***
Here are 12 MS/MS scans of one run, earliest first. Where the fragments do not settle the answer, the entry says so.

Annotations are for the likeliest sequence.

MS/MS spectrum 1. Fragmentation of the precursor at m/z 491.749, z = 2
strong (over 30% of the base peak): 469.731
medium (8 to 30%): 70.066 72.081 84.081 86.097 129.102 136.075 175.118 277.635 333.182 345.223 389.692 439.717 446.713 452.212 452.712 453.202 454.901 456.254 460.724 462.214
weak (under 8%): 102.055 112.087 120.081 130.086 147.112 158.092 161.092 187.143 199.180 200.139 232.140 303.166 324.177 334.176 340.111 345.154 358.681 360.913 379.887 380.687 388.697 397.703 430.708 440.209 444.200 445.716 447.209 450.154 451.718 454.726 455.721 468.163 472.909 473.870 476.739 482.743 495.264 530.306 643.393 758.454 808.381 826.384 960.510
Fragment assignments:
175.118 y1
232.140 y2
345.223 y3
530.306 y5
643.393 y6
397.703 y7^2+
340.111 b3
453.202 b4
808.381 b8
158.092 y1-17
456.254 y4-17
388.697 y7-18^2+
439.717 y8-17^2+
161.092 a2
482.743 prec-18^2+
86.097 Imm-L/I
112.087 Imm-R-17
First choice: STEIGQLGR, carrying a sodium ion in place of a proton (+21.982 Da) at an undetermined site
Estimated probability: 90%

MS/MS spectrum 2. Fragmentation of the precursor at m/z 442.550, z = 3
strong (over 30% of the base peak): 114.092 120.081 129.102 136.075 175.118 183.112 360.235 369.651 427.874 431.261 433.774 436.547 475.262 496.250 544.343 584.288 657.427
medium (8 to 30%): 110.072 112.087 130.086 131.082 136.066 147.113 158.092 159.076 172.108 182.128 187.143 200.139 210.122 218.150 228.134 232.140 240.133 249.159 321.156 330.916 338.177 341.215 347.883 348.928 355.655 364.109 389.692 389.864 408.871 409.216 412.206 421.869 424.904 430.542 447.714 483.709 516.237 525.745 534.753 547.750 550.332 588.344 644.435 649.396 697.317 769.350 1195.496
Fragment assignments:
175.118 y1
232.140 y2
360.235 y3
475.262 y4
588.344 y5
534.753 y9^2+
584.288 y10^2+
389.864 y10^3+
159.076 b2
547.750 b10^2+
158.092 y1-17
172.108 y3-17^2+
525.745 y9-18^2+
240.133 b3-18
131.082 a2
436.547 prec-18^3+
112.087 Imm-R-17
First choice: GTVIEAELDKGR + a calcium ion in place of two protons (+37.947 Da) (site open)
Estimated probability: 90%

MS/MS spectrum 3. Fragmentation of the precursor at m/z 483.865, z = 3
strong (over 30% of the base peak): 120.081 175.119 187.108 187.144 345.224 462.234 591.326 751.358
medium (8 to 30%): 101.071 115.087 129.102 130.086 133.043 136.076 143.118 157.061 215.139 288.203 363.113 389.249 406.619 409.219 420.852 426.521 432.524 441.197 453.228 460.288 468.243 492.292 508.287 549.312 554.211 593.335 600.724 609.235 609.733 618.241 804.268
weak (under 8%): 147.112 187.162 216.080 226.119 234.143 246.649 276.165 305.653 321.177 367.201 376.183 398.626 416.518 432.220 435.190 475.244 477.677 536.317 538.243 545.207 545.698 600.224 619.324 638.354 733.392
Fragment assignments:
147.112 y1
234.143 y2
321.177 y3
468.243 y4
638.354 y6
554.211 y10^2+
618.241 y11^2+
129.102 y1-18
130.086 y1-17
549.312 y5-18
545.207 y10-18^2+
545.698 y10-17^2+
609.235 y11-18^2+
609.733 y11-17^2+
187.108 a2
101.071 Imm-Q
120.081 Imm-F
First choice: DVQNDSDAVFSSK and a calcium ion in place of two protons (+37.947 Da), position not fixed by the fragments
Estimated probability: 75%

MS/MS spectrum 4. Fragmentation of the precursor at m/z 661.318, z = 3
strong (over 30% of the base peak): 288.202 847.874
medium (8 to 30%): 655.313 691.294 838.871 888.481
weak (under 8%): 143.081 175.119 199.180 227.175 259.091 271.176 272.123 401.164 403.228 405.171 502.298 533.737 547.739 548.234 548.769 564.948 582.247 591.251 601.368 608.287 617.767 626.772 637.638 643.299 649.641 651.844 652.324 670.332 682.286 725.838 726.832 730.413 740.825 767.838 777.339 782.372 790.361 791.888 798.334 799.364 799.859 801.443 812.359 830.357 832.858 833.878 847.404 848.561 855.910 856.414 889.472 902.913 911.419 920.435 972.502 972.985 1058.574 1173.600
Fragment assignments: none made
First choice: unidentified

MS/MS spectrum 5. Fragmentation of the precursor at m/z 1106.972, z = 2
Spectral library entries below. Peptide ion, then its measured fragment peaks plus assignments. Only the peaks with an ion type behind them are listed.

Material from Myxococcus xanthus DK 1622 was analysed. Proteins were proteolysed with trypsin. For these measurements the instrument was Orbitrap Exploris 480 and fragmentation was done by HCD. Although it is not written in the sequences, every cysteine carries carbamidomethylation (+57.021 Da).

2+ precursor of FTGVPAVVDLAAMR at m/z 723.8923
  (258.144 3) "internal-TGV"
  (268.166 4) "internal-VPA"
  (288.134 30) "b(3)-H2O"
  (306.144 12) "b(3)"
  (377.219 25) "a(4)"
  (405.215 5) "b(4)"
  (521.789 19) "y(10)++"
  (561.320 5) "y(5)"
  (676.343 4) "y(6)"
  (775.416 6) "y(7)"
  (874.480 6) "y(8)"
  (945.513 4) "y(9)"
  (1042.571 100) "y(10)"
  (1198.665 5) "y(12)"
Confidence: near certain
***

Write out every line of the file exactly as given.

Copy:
Here are 12 MS/MS scans of one run, earliest first. Where the fragments do not settle the answer, the entry says so.

Annotations are for the likeliest sequence.

MS/MS spectrum 1. Fragmentation of the precursor at m/z 491.749, z = 2
strong (over 30% of the base peak): 469.731
medium (8 to 30%): 70.066 72.081 84.081 86.097 129.102 136.075 175.118 277.635 333.182 345.223 389.692 439.717 446.713 452.212 452.712 453.202 454.901 456.254 460.724 462.214
weak (under 8%): 102.055 112.087 120.081 130.086 147.112 158.092 161.092 187.143 199.180 200.139 232.140 303.166 324.177 334.176 340.111 345.154 358.681 360.913 379.887 380.687 388.697 397.703 430.708 440.209 444.200 445.716 447.209 450.154 451.718 454.726 455.721 468.163 472.909 473.870 476.739 482.743 495.264 530.306 643.393 758.454 808.381 826.384 960.510
Fragment assignments:
175.118 y1
232.140 y2
345.223 y3
530.306 y5
643.393 y6
397.703 y7^2+
340.111 b3
453.202 b4
808.381 b8
158.092 y1-17
456.254 y4-17
388.697 y7-18^2+
439.717 y8-17^2+
161.092 a2
482.743 prec-18^2+
86.097 Imm-L/I
112.087 Imm-R-17
First choice: STEIGQLGR, carrying a sodium ion in place of a proton (+21.982 Da) at an undetermined site
Estimated probability: 90%

MS/MS spectrum 2. Fragmentation of the precursor at m/z 442.550, z = 3
strong (over 30% of the base peak): 114.092 120.081 129.102 136.075 175.118 183.112 360.235 369.651 427.874 431.261 433.774 436.547 475.262 496.250 544.343 584.288 657.427
medium (8 to 30%): 110.072 112.087 130.086 131.082 136.066 147.113 158.092 159.076 172.108 182.128 187.143 200.139 210.122 218.150 228.134 232.140 240.133 249.159 321.156 330.916 338.177 341.215 347.883 348.928 355.655 364.109 389.692 389.864 408.871 409.216 412.206 421.869 424.904 430.542 447.714 483.709 516.237 525.745 534.753 547.750 550.332 588.344 644.435 649.396 697.317 769.350 1195.496
Fragment assignments:
175.118 y1
232.140 y2
360.235 y3
475.262 y4
588.344 y5
534.753 y9^2+
584.288 y10^2+
389.864 y10^3+
159.076 b2
547.750 b10^2+
158.092 y1-17
172.108 y3-17^2+
525.745 y9-18^2+
240.133 b3-18
131.082 a2
436.547 prec-18^3+
112.087 Imm-R-17
First choice: GTVIEAELDKGR + a calcium ion in place of two protons (+37.947 Da) (site open)
Estimated probability: 90%

MS/MS spectrum 3. Fragmentation of the precursor at m/z 483.865, z = 3
strong (over 30% of the base peak): 120.081 175.119 187.108 187.144 345.224 462.234 591.326 751.358
medium (8 to 30%): 101.071 115.087 129.102 130.086 133.043 136.076 143.118 157.061 215.139 288.203 363.113 389.249 406.619 409.219 420.852 426.521 432.524 441.197 453.228 460.288 468.243 492.292 508.287 549.312 554.211 593.335 600.724 609.235 609.733 618.241 804.268
weak (under 8%): 147.112 187.162 216.080 226.119 234.143 246.649 276.165 305.653 321.177 367.201 376.183 398.626 416.518 432.220 435.190 475.244 477.677 536.317 538.243 545.207 545.698 600.224 619.324 638.354 733.392
Fragment assignments:
147.112 y1
234.143 y2
321.177 y3
468.243 y4
638.354 y6
554.211 y10^2+
618.241 y11^2+
129.102 y1-18
130.086 y1-17
549.312 y5-18
545.207 y10-18^2+
545.698 y10-17^2+
609.235 y11-18^2+
609.733 y11-17^2+
187.108 a2
101.071 Imm-Q
120.081 Imm-F
First choice: DVQNDSDAVFSSK and a calcium ion in place of two protons (+37.947 Da), position not fixed by the fragments
Estimated probability: 75%

MS/MS spectrum 4. Fragmentation of the precursor at m/z 661.318, z = 3
strong (over 30% of the base peak): 288.202 847.874
medium (8 to 30%): 655.313 691.294 838.871 888.481
weak (under 8%): 143.081 175.119 199.180 227.175 259.091 271.176 272.123 401.164 403.228 405.171 502.298 533.737 547.739 548.234 548.769 564.948 582.247 591.251 601.368 608.287 617.767 626.772 637.638 643.299 649.641 651.844 652.324 670.332 682.286 725.838 726.832 730.413 740.825 767.838 777.339 782.372 790.361 791.888 798.334 799.364 799.859 801.443 812.359 830.357 832.858 833.878 847.404 848.561 855.910 856.414 889.472 902.913 911.419 920.435 972.502 972.985 1058.574 1173.600
Fragment assignments: none made
First choice: unidentified

MS/MS spectrum 5. Fragmentation of the precursor at m/z 1106.972, z = 2
Spectral library entries below. Peptide ion, then its measured fragment peaks plus assignments. Only the peaks with an ion type behind them are listed.

Material from Myxococcus xanthus DK 1622 was analysed. Proteins were proteolysed with trypsin. For these measurements the instrument was Orbitrap Exploris 480 and fragmentation was done by HCD. Although it is not written in the sequences, every cysteine carries carbamidomethylation (+57.021 Da).

2+ precursor of FTGVPAVVDLAAMR at m/z 723.8923
  (258.144 3) "internal-TGV"
  (268.166 4) "internal-VPA"
  (288.134 30) "b(3)-H2O"
  (306.144 12) "b(3)"
  (377.219 25) "a(4)"
  (405.215 5) "b(4)"
  (521.789 19) "y(10)++"
  (561.320 5) "y(5)"
  (676.343 4) "y(6)"
  (775.416 6) "y(7)"
  (874.480 6) "y(8)"
  (945.513 4) "y(9)"
  (1042.571 100) "y(10)"
  (1198.665 5) "y(12)"
Confidence: near certain